This liquidity crisis aided the emergence of two other kinds of investment companies: the unit investment trust, which held a fixed portfolio of securities, and the open-end managed fund, now known as the mutual fund. Shareholders were attracted to these types of funds because they offered the ability to redeem shares for cash at the funds' net asset values.
Edward G. Leffler, one of the founders of the first open-end fund, Massachusetts Investors Trust, was asked about the theory that motivated the formation of the fund and he answered as follows:
From my experience I came to the conclusion that an investor needed three things in his economic life. I felt in order of importance he probably needed insurance first; second, he needed a reasonable rainy day bank account; and I felt the savings banks we had in this country provided the first and our insurance company provided the second, or perhaps vice versa. Then a man had gotten to a point in life where he could become an investor there was really no sound investment medium available for him; the best he could do was to buy an individual stock or individual bond, and it did not work very well. In some of my studies the English investment trust had been called to my attention. I found the investor would invariably buy the wrong stock because he wanted a high yield. I came to the conclusion that that was unsound. So it was a question of providing a medium for the investor. I believed it could grow into a tremendously large business, because if you were going to ask the average individual the simple question: "What can I do for you?" that you would more than anything else be convinced that he would probably answer, "Help me to get somewhere financially." So it seemed to me I had at least a very large potential market. Out of that grew the idea of the Massachusetts Investors Trust.
Needless to say Mr. Leffler was prophetic in spite of the fact that some were skeptical and critical of investors in investment trusts. An article in the April 28, 1928 edition of the Saturday Evening Post stated:
"No human being is more lazy than the investor; he will go to almost any length to avoid making up his mind. His one desire is to shift responsibilities, to pass the buck. So when individuals with money to invest first begin to read about the marvels of the investment trust, they went to their brokers, bond houses, banks and trust companies and inquired about this or that offering which they had seen advertised."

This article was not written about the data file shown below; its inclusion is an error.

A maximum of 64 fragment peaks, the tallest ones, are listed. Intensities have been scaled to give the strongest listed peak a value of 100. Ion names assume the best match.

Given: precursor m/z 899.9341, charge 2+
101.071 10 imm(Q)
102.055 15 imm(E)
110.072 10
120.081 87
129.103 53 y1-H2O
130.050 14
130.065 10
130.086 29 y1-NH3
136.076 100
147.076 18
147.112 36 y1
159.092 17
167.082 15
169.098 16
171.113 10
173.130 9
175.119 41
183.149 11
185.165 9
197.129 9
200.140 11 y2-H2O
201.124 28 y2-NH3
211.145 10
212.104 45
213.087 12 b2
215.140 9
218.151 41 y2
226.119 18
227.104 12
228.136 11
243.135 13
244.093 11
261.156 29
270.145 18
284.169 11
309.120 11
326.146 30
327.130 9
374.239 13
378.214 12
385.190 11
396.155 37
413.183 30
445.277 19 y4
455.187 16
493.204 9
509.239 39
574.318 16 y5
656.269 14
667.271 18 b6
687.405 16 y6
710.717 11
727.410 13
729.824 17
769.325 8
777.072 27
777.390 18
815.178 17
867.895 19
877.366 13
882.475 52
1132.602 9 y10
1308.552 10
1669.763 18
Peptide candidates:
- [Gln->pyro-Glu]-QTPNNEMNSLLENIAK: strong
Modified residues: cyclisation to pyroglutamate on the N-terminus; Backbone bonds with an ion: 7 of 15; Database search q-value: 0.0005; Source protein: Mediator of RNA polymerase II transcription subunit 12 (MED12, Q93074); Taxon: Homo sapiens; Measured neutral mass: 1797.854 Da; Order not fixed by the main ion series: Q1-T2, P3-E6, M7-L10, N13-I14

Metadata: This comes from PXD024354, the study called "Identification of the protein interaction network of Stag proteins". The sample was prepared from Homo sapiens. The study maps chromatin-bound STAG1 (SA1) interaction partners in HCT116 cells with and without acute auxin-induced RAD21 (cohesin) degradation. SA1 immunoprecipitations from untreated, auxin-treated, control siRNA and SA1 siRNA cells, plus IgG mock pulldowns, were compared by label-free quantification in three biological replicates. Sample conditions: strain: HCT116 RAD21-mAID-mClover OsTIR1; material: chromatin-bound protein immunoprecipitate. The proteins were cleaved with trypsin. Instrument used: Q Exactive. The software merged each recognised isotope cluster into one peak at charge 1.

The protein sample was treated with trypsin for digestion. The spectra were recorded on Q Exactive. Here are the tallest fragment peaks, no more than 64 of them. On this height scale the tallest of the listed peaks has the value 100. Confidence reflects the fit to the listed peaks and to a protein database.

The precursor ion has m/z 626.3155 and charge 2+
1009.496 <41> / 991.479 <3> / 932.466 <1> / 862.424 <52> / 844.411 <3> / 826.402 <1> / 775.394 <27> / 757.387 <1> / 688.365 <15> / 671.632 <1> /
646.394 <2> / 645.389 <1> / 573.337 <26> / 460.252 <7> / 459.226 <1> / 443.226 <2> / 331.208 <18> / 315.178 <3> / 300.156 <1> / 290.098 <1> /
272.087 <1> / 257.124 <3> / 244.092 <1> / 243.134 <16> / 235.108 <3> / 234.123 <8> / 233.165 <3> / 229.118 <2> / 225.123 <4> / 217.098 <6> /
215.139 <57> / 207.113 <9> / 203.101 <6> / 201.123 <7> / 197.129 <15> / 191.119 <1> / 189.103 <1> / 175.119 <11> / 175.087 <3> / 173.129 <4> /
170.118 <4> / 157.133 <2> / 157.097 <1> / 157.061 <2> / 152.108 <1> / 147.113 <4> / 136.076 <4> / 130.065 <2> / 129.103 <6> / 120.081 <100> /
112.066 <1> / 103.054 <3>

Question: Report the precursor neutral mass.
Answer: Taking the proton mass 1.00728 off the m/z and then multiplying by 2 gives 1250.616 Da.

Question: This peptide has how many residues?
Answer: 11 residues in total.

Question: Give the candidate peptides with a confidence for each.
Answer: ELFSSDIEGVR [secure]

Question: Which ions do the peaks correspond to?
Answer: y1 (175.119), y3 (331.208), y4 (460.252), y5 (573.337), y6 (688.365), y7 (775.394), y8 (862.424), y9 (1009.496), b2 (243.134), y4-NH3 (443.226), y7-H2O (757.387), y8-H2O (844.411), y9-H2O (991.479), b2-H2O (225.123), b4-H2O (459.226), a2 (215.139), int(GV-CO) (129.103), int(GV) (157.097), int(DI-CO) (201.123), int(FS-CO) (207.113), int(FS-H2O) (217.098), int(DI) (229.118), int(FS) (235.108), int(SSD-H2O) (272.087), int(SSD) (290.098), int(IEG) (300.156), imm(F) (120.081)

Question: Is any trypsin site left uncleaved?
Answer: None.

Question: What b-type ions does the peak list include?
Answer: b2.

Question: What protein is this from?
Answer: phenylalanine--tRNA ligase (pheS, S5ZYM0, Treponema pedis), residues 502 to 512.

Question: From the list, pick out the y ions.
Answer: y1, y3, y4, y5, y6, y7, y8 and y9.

The author of the article obviously was of the view that each investor should have the expertise, as well as the time, to manage their own securities portfolio. Today, he would be a big proponent of online trading.
With the exception of disclosure requirements and anti-fraud requirements, the fund industry managed to grow without effective regulation. By the mid-1930's, it had became apparent that there were problems prevalent in the investment company industry. The close relationships between investment companies and their sponsors proved disastrous as a group of unscrupulous sponsors treated fund assets as their own. Many funds failed, and many shareholders lost their investments. The SEC estimated that between 1929 and 1936, investment company shareholders lost 40 per cent of their investments.
In 1935, Congress asked the Commission to conduct a comprehensive study of the investment company industry, looking specifically at the functions and activities of investment companies, their corporate structures and their investment policies. Congress also wanted to know how investment company sponsors and affiliates exerted influence over the investment companies they controlled. The resulting report, called the Investment Trust Study, laid the foundation for the '40 Act.
The Investment Trust Study, and the subsequent Congressional hearings, found that, to an alarming extent, investment companies were being organized and operated to benefit the interests of their affiliates rather than the interests of their shareholders. The highly liquid nature of fund assets made them easy targets for embezzlement by affiliates, who often viewed them as a source of private capital. Transactions between investment companies and their affiliates, which were expressly permitted to allow investment companies to participate in the business dealings of affiliated financial firms, often resulted in improper transactions. Underwriters found it convenient to dump into the portfolios of affiliated funds securities that they found to be unmarketable.
Furthermore, investment companies were structured to ensure that they remained under the control of their sponsors. The directors of investment companies typically were affiliated with the sponsor. Sponsors were able to control a number of investment companies by organizing them into layers. One fund would invest in another, which would invest in another, enabling the sponsors to control the resulting pyramid with a minimum investment of capital.